Just how broad is the EEOC’s subpoena power and are we likely to get some guidance soon? We’ve said before that the McLane v. EEOC case (which is about the EEOC’s subpoena power and is currently before the Supreme Court) is uncertain given President Trump’s election. Since then, we have had two developments: first, President … Continue Reading

Hug It Out at Work? Maybe Not in the Ninth Circuit

When does workplace hugging go too far? The Ninth Circuit Court of Appeals recently weighed in with an opinion. Victoria Zetwick, a county correctional officer, based her Title VII hostile work environment suit almost entirely upon her supervisor’s practice of hugging her and the rest of the female staff. Just How Much Hugging? By her count, … Continue Reading

Consistently Inconsistent? Fifth Circuit Appears to Have Conflicting Approaches to Damages Under the ADEA and FLSA

Can a plaintiff get pain and suffering or punitive damages in a retaliation claim under the Age Discrimination in Employment Act (ADEA)? In Vaughan v. Anderson Regional Medical Center, the Fifth Circuit, denying both an interlocutory appeal and a petition for rehearing, says “no”. Legal Framework. As we all know, the ADEA explicitly limits a … Continue Reading

Anxiety, Absenteeism, and the ADA

As accommodating and flexible as the Americans with Disabilities Act (ADA) compels employers to be, the harsh reality is that there are some jobs that a person with certain disabilities simply cannot do. When an employee suffering from a disability can no longer perform the essential functions of her job with or without a reasonable … Continue Reading

Don’t Go Changing: White House Keeping Obama LGBTQ Order in Place

Over the weekend several media outlets reported that a draft executive order was being circulated that overturned President Obama’s 2014 directive prohibiting federal employers and contractors from discriminating on the basis of sexual orientation and gender identity in the federal workforce and by federal contractors.  Executive Order 13672, which was signed on July 21, 2014, … Continue Reading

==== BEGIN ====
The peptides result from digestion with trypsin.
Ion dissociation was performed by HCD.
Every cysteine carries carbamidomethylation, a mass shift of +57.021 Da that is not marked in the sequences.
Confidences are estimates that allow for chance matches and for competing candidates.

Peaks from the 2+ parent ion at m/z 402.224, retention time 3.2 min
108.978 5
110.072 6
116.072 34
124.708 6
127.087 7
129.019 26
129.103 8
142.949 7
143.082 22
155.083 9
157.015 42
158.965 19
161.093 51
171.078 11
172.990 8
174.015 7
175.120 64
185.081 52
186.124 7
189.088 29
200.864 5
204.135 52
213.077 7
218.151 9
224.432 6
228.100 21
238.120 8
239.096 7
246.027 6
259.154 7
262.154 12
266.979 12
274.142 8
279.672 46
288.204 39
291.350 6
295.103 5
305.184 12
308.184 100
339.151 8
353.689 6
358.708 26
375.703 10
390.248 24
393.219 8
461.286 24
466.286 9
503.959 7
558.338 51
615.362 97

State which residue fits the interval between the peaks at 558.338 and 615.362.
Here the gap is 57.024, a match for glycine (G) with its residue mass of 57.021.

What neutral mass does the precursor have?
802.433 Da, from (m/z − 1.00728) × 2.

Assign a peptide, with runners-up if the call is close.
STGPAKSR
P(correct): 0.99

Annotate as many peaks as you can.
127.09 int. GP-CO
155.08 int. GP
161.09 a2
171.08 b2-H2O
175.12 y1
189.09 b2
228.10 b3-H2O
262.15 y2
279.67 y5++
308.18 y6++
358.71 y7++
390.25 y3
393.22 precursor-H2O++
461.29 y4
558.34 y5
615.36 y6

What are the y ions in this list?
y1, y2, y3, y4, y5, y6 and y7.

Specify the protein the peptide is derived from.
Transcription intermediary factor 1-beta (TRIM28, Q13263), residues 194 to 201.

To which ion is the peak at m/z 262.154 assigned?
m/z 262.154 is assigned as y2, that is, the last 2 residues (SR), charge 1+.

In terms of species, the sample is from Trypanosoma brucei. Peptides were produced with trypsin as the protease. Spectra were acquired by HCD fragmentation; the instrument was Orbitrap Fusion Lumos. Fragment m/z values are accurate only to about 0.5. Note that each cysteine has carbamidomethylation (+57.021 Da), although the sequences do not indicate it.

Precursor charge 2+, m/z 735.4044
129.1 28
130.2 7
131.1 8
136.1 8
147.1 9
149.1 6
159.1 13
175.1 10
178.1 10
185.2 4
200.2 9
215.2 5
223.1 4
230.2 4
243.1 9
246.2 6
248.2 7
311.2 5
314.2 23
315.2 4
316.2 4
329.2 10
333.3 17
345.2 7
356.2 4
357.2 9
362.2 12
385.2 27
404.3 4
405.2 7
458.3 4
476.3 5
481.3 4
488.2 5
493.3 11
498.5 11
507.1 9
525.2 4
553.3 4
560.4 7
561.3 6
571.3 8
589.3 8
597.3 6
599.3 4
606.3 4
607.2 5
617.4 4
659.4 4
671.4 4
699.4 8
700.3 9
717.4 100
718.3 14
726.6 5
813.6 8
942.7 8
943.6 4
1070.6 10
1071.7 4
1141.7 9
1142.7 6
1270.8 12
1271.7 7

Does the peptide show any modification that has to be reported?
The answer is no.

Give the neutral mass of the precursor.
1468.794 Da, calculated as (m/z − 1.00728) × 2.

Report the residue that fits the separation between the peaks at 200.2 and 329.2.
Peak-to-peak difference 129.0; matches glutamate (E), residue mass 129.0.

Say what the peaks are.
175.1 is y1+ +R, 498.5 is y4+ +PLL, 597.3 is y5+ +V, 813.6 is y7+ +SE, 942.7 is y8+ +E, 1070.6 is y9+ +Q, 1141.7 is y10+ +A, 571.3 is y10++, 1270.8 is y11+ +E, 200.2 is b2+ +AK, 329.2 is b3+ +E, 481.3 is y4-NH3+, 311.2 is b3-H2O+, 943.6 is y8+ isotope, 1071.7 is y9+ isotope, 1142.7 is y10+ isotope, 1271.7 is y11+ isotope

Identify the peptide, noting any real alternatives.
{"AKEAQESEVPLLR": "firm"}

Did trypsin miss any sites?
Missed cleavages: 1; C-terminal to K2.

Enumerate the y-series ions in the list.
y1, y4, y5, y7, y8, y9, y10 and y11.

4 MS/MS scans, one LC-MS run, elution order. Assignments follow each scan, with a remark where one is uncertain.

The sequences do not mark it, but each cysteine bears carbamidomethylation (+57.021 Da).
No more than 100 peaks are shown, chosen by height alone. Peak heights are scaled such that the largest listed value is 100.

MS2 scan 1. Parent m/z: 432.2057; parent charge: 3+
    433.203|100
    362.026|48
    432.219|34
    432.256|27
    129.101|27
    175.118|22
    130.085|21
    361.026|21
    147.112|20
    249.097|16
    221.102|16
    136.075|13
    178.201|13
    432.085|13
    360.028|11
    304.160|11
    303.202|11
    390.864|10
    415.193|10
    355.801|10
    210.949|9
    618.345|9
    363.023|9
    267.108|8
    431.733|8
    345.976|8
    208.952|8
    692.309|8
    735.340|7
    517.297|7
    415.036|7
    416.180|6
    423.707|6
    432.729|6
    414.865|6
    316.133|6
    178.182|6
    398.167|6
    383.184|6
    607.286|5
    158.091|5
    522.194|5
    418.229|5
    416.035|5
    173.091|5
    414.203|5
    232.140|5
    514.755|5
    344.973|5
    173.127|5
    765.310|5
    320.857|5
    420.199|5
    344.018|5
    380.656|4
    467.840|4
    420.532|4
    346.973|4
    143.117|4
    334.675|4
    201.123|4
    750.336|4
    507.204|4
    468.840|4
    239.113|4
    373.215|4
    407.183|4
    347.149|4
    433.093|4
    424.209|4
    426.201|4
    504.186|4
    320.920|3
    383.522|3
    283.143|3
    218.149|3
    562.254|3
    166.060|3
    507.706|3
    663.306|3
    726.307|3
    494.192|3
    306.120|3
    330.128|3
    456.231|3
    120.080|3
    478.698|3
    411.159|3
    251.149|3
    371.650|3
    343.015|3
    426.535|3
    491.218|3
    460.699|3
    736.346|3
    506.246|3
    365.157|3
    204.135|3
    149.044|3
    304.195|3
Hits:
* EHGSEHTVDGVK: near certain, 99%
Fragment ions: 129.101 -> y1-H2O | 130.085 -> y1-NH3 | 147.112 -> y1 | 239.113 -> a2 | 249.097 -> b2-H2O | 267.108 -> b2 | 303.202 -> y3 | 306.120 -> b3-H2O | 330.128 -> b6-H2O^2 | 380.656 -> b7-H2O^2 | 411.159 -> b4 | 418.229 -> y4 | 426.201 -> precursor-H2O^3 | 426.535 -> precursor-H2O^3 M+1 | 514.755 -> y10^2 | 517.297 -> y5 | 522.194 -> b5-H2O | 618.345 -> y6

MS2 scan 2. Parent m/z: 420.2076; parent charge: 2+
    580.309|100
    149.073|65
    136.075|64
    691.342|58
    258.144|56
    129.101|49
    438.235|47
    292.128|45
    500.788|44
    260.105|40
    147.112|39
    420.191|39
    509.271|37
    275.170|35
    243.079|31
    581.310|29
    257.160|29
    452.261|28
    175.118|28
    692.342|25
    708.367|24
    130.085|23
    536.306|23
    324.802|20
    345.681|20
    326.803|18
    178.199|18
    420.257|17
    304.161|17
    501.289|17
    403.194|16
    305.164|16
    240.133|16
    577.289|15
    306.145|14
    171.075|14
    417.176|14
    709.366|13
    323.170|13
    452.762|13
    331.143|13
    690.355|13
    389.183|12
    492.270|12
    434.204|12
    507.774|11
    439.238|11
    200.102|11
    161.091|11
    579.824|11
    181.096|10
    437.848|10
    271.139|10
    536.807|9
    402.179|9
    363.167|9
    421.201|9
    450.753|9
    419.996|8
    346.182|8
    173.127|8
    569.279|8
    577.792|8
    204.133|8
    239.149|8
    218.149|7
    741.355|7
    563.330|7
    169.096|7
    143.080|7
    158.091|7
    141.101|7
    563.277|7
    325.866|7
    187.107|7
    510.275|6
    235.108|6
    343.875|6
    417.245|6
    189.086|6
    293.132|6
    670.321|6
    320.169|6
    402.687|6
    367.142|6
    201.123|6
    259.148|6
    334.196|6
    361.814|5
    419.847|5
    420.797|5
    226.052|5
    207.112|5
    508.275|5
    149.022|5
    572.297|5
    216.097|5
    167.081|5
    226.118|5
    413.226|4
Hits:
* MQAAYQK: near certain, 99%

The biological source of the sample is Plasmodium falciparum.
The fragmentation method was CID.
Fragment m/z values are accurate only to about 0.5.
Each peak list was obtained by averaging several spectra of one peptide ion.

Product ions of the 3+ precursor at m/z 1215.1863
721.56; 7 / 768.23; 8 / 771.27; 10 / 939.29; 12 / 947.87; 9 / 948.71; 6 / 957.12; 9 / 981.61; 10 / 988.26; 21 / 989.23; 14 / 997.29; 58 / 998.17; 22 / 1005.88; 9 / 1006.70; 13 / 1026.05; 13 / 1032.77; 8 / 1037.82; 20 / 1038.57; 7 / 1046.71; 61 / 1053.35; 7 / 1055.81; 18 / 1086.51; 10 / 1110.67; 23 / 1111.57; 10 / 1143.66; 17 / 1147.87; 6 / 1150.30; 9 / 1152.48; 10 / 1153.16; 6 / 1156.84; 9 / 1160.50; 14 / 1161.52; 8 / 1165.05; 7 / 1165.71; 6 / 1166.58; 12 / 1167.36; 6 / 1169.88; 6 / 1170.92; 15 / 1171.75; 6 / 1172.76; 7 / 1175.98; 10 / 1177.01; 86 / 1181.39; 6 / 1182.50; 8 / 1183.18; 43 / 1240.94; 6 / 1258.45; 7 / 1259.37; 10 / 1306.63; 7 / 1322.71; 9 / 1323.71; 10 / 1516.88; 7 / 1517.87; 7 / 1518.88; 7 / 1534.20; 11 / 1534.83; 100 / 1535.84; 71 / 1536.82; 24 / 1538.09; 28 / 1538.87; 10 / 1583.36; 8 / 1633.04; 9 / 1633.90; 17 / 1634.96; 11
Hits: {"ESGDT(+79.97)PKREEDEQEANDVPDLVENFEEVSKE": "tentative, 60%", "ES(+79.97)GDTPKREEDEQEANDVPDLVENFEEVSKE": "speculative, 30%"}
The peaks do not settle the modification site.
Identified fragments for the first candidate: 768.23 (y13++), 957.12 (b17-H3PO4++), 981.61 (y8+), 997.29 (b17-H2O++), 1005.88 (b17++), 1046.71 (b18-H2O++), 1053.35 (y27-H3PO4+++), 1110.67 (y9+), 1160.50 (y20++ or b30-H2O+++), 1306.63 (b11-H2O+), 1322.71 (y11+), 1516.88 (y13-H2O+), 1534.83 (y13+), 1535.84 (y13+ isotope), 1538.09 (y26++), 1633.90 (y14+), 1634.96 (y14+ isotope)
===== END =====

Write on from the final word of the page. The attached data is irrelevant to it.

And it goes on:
Why Not Ask About Prior Pay? It’s Against the Law in Some Places and Dangerous Everywhere

Setting a new employee’s pay based on what he or she made at a prior job is a fairly common practice—but now an illegal one in Philadelphia, PA. You heard right, Philadelphia has banned questions about salary history. This local law follows a Massachusetts law (similar but not identical) aimed at closing the pay gap … Continue Reading

You Mean It’s Un-American to Hire Only Americans? DOJ Issues Final Rule on Unfair Immigration-Related Employment Practices

If you thought it would be safer to require every new hire to be an American citizen—think again. The U.S. Department of Justice (DOJ) has a new rule revising its prior regulations on Section 274B of the Immigration and Nationality Act (INA), which prohibits unfair immigration-related employment practices. This new rule, effective January 18, 2017, … Continue Reading

Apply Here! (with Everyone Else): ADA Does Not Mandate Noncompetitive Reassignment

When you can’t reasonably accommodate a disabled employee in the current position, do you have to give the employee a vacant position or can you follow your usual, competitive process? In EEOC v. St. Joseph’s Hospital, Inc., the Eleventh Circuit found that employers need only provide meaningful equal employment opportunities to comply with the Americans … Continue Reading